Morrison O.G. Sayon
At long last, the much-publicized Code of Conduct Bill which lingered for nearly three months at the Executive Mansion for presidential approval has now been signed by President Ellen Johnson-Sirleaf.
The Code of Conduct is a regulatory framework crafted by members of the National Legislature to guide public officials against corruption and other malpractices being carried out by some officials of the Liberian Government. President Sirleaf, while signing the Code of Conduct on Monday, described the signing of the document as a historic event for Liberia as a country and its people.
The Liberian leader said Article 90© of the Constitution of Liberia provides that the National Legislature prescribe a Code of Conduct to regulate and guide government officials against ugly vices in government. She lauded members of the 53rd Legislature for fulfilling their constitutional duty by passing the Bill.
“We all must be careful as officials of government as the Code of Conduct will be fully implemented,” Madam Sirleaf in serious mood said. She added that all Liberians including government officials, civil society, the religious community, the media as well as other Liberians must ensure that the Code of Conduct is implemented and called on Civil Societies in the country to serve as watch dogs for violators.
Senate Pro-tempore, Gbenzohngar Findley, called on public officials to conduct themselves in a more responsible manner as the Code of Conduct will expose anyone who violates the document. Bong County Senator, Jewel Howard-Taylor who worked tirelessly for the passage of the Code of Conduct Bill said the instrument is very significant and vital for the government’s fight against corruption adding, “It must not just be another piece of paper but be implemented.”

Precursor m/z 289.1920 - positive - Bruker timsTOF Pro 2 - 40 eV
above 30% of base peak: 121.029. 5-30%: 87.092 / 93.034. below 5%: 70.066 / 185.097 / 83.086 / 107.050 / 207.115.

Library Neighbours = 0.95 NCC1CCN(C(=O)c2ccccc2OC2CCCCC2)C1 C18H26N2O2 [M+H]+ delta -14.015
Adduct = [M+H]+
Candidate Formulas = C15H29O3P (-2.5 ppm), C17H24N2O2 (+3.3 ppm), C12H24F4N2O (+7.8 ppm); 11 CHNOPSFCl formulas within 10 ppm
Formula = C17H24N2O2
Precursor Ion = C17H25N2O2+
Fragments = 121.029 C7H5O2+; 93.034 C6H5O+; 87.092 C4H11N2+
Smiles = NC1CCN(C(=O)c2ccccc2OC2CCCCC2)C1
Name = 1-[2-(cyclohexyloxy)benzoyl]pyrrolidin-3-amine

Also Speaking, the Chairman of the Governance Commission (GC) Dr. Amos Sawyer described the signing of the Code of Conduct as a legacy by the Johnson-Sirleaf led administration and another history-making for Liberia.
Meanwhile, with news of the signing of the Code of Conduct, many government officials appear worried as they will now be monitored by Civil Societies and the Liberian media. The Liberian government officials’ worry is based on the fact that the Code of Conduct will provide the basis to hold violators accountable for corrupt acts or malpractices in government.
The Code of Conduct has been languishing at the National Legislature for the past six months before it was finally passed by the House of Representatives and the Liberian Senate. Some provisions of the Code of Conduct guides public officials against sexual harassment, indecent dressing and calls for public officials in government who want to contest for elected positions to resign three years before the election year, among others.